Why, in 2018, there's still a stigma riding the coattails of therapy is beyond me.

I know (and love) that going to counseling is becoming more common and that fewer people are feeling judged for receiving necessary mental health care, but we’re still not there yet. And by there, I mean a place where we can ALL look at therapy the same way we would an annual physical check-up. It’s not that we should start making once-a-year trek to the therapist’s office (though it probably wouldn’t hurt), but we need to make use of mental health professionals the same way we do general physicians—because they can sometimes see things we can’t, and then help fix those things.

Whether you struggle with daily anxiety or depression, or you’re dealing with a major life trauma like death or divorce, or you simply feel “off” occasionally—and who doesn’t—I’m a big believer that we can ALL benefit from the incredible wonder that is therapy.


Here’s why:

We ALL need someone to hold our pain.

This is a phrase I had never heard before I went to therapy myself.

Similar to the idea of mourning with those that mourn, holding someone’s pain isn’t about doinganything. It’s not about solving problems or providing concrete service. It’s the simpler power of letting someone know that their feelings (agreed with or not) are 100% valid. I believe that an outside third party, such as a therapist, is often the perfect person to do this—someone with no personal ties to the struggle at hand to say that they see, validate, and value your pain. It is incredibly freeing to have a professional lighten your mental and emotional load like that, even if just for a few minutes.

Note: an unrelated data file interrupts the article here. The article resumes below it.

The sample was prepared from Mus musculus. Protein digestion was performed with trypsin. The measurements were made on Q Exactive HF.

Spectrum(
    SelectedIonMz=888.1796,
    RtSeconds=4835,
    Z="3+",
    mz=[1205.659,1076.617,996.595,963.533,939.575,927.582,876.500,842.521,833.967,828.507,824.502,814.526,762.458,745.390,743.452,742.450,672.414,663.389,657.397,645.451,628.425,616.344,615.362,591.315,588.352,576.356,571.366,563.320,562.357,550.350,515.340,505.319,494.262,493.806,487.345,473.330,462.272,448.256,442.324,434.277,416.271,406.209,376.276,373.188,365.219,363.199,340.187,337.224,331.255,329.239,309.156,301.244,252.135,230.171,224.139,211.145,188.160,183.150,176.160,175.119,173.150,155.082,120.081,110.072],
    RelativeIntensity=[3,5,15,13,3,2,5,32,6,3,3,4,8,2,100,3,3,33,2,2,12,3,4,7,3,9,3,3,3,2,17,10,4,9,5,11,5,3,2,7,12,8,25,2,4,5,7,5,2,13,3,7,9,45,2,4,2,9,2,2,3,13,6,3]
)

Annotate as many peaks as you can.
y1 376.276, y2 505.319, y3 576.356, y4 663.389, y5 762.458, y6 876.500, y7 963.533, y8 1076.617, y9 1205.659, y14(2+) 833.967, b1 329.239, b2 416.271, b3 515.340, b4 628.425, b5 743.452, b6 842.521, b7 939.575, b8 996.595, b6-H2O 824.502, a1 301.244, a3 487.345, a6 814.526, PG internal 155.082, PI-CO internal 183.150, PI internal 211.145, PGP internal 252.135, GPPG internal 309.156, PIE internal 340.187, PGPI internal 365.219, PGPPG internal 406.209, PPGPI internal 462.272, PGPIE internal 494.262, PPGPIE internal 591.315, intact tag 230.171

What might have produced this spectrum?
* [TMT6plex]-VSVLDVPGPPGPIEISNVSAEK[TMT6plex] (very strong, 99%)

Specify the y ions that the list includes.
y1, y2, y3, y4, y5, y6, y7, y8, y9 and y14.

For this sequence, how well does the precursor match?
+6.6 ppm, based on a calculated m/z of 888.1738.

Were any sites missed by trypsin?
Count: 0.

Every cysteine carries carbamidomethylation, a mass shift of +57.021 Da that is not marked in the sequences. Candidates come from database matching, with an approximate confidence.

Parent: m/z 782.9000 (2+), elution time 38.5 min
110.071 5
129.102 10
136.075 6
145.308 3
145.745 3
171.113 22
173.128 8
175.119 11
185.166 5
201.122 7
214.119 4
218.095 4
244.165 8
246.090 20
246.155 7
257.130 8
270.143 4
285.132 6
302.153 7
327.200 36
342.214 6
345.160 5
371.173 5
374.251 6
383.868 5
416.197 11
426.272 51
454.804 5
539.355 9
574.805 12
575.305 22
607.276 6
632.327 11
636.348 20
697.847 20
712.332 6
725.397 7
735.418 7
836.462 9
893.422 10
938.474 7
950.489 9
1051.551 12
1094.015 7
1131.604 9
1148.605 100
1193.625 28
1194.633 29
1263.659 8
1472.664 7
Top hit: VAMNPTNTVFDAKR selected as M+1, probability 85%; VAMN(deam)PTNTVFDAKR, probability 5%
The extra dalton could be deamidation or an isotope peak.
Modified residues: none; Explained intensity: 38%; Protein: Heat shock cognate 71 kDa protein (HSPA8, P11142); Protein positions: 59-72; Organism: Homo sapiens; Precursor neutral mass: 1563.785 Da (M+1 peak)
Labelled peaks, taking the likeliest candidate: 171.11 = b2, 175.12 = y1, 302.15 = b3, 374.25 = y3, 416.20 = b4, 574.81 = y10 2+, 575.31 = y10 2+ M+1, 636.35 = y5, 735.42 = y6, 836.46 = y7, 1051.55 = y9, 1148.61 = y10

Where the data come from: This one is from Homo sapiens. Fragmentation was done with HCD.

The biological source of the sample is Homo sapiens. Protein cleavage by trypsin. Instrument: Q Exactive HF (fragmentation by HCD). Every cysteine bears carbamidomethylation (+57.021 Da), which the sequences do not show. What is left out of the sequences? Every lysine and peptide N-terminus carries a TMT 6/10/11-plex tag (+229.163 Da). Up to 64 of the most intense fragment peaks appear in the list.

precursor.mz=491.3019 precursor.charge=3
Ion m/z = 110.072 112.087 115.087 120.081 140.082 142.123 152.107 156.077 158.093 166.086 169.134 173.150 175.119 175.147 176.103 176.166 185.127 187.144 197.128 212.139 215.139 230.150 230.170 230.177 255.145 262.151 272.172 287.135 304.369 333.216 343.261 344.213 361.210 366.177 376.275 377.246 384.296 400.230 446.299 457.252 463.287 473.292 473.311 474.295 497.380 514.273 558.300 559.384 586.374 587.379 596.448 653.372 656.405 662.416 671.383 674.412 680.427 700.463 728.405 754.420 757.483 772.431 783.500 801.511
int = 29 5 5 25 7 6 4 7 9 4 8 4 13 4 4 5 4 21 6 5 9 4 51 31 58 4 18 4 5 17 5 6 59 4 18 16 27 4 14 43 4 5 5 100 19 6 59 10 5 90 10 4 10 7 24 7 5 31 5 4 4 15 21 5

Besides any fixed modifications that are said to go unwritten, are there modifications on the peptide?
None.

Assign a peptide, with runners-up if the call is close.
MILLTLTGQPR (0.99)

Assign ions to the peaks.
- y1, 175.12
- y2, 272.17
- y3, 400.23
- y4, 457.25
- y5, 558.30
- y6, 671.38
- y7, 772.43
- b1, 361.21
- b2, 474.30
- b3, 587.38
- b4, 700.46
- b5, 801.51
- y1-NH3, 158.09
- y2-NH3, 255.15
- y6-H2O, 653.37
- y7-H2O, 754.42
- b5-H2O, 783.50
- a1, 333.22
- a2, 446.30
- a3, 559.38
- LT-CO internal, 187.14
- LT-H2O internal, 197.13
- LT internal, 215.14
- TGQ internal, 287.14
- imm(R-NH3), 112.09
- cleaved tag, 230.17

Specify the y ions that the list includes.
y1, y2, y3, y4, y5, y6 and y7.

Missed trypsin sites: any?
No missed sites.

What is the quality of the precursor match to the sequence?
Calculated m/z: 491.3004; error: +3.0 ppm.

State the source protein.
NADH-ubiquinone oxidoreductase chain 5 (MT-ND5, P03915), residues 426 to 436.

We ALL need an outside objective party to recognize and point out patterns in our lives, and help us improve upon them.

Feedback from close family and friends can be awesome. It’s personalized and hopefully given by trusted members of your closest circles. But sometimes it’s really hard to get that feedback straight from the people our bad behaviors are affecting on the daily—especially since we often don’t recognize our own bad behaviors and/or coping mechanisms. We need objectivity to balance our own defensive emotions, and we need guidance from professionals who’ve not only studied these things out, but likely spent years successfully guiding countless others through similar situations.

BONUS: See what David Mead has to say about this, and more, here.

We ALL need someone to be accountable to.

It’s funny how accountability to others frequently plays an integral role in self-improvement. I don’t have the social science of that figured out yet, but I do know that having a professional “monitor” your uncensored efforts in personal progress will not only push you to reach your goals of healing and development, but be more motivated and excited about the process. And trust me, it’s much easier to give the naked truth to a professional stranger than a close buddy, however intense your stranger danger is.


Counseling definitely isn’t a one-and-done kind of effort, and finding a therapist you click with will take time and energy. In all honesty, the process is regularly intense and draining. But it’s also inspiring, empowering, and so worth the personal growth and healing found on the journey.

I can only hope more and more people choose to experience that.